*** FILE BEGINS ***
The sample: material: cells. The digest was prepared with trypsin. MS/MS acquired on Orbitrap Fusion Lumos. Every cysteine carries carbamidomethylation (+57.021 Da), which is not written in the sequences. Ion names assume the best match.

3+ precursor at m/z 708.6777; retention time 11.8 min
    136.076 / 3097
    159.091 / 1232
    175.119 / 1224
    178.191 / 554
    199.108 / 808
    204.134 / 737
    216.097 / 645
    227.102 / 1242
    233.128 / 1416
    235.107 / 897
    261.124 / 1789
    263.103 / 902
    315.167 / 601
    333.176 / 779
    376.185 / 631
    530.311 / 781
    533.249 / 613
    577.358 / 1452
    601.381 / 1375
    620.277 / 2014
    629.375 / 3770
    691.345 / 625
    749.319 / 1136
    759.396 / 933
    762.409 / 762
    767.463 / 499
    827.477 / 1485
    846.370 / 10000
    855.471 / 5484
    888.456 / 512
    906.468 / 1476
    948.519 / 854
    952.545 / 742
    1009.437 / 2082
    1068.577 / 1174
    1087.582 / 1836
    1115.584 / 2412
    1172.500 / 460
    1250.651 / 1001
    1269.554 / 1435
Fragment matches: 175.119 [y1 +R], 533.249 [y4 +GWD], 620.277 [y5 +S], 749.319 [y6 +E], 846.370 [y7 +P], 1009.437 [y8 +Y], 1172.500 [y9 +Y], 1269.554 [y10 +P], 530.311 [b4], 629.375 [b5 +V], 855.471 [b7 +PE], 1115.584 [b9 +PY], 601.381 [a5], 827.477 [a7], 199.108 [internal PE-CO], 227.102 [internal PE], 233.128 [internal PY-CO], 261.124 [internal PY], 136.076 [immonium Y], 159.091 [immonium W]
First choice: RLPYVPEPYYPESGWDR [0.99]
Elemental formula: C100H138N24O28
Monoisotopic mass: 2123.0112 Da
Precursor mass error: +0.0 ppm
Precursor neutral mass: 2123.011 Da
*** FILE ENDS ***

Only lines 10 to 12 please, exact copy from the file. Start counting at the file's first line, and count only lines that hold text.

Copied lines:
    227.102 / 1242
    233.128 / 1416
    235.107 / 897